Disabled administrator advised to 'chart a different path' after requesting time off to attend hospital was victim of discrimination, tribunal rules

Judge finds there was no ‘effort’ from the employer to put measures in place to enable the employee to work, despite being aware of the condition

Credit: Vlatko Gasparic, VICTOR/DigitalVision Vectors/Getty Images

An administrator and manager at an accountancy firm has won claims of direct discrimination and discrimination arising out of disability, when her manager suggested she “chart a different path” after she disclosed a condition, a tribunal has ruled. 

It found that Ozgul Coban – who has Crohn’s disease – was faced with “the prospect of an unidentified change” to her working patterns when the director of Manes Partners (MP), Alper Ozceylan, suggested they “chart a different path” when she requested time off for hospital treatment. 

The tribunal also ruled there was “no real attempt” to discuss the impact Crohn’s had on Coban, nor any “effort” to put measures in place to enable her to continue to work. 


The Cambridge tribunal heard that Coban was employed by MP in an administration and management role on 1 September 2021, until her employment came to an end in November. 

It outlined that Coban’s Crohn’s disease, amounted to a disability as it has a “substantial and adverse” effect on her daily life, and she received regular treatments. It also found that MP and her manager Ozceylan were aware of her condition when she was hired.

The tribunal was given copies of text messages – which were translated from Turkish – between Coban and Ozceylan on 8 November 2021, during which Coban asked for the day off to attend hospital for her treatment. 

Ozceylan told her to “get well soon” and added that he feels “sorry for [her] illness”, but he has a “business to run”. He said since her employment commenced eight weeks prior, she had taken eight sick days. Ozceylan acknowledged this was out of Coban’s control, but added that he must “rely on someone” to be in the office. 

He continued: “Of course, I show endless understanding, but our work should not be interrupted. I put a lot of effort into this work, my friends are also making a lot of effort. If we're going to continue to be ‘on-and-off’, maybe let's talk about charting a different path.” 

Coban replied: “In short, I think you want me to leave the job. As you wish.” 

Ozceylan argued that if he wanted her to quit he would have “said it directly” and said he meant that he could perhaps consider making Coban a part-time worker, and ended with “but if you say so, well, we can part ways at the end of this month”. 

The tribunal found that MP had no sickness absence policy or procedures to deal with attendance management, and that Coban was not provided with written terms and conditions of her employment.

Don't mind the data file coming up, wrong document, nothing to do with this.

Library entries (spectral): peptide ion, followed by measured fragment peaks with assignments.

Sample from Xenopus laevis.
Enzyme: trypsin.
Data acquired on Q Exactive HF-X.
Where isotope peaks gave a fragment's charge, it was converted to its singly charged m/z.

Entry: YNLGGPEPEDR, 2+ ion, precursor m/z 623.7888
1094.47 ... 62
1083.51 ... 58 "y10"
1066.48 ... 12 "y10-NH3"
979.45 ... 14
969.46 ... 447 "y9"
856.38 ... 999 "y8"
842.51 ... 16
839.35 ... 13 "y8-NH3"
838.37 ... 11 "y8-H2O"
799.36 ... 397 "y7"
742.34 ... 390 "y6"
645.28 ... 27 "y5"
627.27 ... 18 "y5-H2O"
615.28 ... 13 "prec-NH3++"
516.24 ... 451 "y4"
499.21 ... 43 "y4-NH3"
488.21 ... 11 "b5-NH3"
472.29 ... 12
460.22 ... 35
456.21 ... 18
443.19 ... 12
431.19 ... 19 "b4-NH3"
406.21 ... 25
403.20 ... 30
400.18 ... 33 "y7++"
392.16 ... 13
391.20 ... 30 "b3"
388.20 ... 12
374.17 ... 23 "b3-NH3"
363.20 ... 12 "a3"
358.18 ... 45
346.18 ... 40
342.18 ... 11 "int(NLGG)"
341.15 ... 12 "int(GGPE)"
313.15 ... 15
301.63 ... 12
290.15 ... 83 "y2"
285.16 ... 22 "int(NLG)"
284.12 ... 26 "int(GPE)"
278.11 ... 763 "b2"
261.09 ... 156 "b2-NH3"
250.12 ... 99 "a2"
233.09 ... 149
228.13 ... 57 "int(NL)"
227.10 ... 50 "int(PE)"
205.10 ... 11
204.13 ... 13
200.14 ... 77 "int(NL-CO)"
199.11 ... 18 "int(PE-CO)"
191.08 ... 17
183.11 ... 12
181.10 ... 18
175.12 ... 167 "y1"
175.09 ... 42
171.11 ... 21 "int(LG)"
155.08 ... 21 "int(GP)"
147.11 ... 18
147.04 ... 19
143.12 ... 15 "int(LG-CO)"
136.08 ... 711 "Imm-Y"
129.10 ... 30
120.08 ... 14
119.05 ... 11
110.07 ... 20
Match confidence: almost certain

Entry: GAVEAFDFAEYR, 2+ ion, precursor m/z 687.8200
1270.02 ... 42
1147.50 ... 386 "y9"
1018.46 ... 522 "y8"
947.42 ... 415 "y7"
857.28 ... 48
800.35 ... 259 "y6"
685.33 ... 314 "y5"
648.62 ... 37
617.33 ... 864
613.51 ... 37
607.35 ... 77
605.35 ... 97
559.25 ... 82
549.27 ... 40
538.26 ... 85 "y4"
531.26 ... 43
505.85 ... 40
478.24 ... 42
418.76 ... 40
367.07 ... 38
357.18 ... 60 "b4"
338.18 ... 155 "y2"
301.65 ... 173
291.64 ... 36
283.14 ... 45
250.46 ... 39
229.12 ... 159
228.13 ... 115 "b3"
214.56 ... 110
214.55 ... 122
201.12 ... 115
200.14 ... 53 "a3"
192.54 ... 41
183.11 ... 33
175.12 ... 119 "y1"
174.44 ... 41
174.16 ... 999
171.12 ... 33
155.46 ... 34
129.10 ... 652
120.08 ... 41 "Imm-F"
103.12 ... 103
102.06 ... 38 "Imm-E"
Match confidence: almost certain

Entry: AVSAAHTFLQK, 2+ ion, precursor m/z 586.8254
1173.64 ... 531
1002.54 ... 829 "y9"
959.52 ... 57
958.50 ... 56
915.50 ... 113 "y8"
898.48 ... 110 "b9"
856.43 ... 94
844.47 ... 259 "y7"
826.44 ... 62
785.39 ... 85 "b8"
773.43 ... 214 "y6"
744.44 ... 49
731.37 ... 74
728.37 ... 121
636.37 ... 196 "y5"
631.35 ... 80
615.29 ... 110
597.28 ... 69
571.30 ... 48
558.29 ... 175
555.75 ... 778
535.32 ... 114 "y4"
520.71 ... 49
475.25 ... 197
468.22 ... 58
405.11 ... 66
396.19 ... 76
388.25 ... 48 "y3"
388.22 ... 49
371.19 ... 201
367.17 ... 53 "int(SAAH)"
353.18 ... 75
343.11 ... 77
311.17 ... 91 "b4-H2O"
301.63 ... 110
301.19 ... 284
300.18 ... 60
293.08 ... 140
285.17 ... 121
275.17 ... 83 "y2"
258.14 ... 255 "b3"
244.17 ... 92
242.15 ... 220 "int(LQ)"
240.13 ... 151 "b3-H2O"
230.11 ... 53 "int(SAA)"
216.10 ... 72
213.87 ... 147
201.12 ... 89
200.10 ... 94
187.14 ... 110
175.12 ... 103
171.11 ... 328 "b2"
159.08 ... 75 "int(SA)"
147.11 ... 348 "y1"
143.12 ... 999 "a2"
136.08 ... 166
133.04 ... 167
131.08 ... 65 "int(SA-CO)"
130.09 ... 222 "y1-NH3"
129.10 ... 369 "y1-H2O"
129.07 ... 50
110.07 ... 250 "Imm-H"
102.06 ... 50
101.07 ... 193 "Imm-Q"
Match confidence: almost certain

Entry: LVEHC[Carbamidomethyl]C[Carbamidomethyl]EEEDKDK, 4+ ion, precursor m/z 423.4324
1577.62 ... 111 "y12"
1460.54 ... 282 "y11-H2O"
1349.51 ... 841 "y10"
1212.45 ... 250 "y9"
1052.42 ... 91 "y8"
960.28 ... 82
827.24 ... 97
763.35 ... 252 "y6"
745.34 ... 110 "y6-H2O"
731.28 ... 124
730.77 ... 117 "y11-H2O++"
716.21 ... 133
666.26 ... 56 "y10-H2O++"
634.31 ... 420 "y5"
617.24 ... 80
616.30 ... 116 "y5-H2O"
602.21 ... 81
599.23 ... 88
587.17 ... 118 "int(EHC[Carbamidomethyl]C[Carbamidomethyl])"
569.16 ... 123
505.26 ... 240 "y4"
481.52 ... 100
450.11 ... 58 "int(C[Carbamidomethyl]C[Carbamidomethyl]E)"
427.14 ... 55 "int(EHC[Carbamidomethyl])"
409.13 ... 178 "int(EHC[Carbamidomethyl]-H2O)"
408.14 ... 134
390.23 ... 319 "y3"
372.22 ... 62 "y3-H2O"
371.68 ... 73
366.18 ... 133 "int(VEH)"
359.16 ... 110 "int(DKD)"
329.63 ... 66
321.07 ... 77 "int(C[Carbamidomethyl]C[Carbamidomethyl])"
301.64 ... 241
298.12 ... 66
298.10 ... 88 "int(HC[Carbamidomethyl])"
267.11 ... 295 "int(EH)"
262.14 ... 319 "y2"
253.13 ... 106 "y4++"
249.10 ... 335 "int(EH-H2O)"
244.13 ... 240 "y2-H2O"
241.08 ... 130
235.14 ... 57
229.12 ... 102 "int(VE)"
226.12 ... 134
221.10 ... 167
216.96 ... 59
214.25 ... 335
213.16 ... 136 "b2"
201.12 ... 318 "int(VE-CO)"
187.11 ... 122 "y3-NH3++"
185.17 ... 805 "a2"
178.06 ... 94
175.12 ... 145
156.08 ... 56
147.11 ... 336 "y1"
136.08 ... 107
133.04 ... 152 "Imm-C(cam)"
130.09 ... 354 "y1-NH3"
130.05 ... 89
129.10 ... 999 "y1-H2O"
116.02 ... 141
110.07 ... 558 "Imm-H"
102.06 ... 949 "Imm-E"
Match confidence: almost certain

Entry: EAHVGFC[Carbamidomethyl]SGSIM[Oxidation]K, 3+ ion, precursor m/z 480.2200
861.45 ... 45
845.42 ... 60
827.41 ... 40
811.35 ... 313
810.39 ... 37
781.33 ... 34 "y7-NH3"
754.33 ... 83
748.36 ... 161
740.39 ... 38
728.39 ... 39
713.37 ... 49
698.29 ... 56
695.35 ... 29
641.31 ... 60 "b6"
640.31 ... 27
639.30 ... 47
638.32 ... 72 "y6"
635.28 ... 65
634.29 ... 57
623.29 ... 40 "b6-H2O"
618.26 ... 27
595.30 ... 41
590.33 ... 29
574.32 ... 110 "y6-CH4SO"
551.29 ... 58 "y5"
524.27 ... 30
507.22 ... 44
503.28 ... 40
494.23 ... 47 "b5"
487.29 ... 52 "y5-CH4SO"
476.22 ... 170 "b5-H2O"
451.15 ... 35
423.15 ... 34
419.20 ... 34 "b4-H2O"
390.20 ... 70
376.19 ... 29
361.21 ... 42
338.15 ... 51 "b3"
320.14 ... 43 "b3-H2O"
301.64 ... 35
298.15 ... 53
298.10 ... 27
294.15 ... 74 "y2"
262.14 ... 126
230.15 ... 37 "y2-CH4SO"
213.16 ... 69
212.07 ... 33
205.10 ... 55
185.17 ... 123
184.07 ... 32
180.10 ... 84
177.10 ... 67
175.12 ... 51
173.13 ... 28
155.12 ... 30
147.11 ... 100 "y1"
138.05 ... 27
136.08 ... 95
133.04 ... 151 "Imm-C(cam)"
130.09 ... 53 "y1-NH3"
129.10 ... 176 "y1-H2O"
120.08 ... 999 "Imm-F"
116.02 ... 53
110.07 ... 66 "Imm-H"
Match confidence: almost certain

Judge’s comments 

Employment judge Freshwater ruled that Ozceylan did not dismiss Coban, but he “made no effort to stop her from resigning, and he may well have been relieved that she did” – and while that did not amount to unfavourable treatment, his message about “charting a different path” did. 

“[Coban] was faced with the prospect of an unidentified change to the way she would be expected to work. A tribunal could find that, in the absence of a nondiscriminatory explanation from [Ozceylan and MP], that it amounts to unfavourable treatment due to discrimination,” explained Freshwater. 

Freshwater also said this amounted to discrimination arising from a disability as it put Coban at a disadvantage, and she was “faced with a change to her working arrangements, without any formal discussion or consideration of what allowances or adjustments could be made”. 

Freshwater continued that there was “no real attempt”  to discuss the impact of Coban’s condition or “effort to put in place measures which might enable her to work her hours and ensure optimal and efficient deployment of staff” by Ozceylan. 

They said unfavourable treatment occurred because of her absence to get treatment, and was due to her disability. But Freshwater dismissed further claims of harassment. 

A remedy hearing was held yesterday (17 August), but no outcomes have been published. 

Employment lawyer reaction

Andrew Willis, associate director of legal at Croner, said despite the employee’s short length of service, her claims for direct discrimination and discrimination arising from a disability were successful. 

“This is because such claims can be brought with any length of service, so employers still need to proceed with care even if an employee has under the two years’ service required to bring an ordinary unfair dismissal claim,” cautioned Willis. 

The claim serves as a “useful reminder” for employers to be careful about how they communicate with employees, he added, and he further highlighted the “onus on employers” to ensure they “sensitively discuss health issues with employees and consider measures which they may be able to put in place to aid employees in work”. 

Manes Partners has been contacted for comment. Coban could not be reached.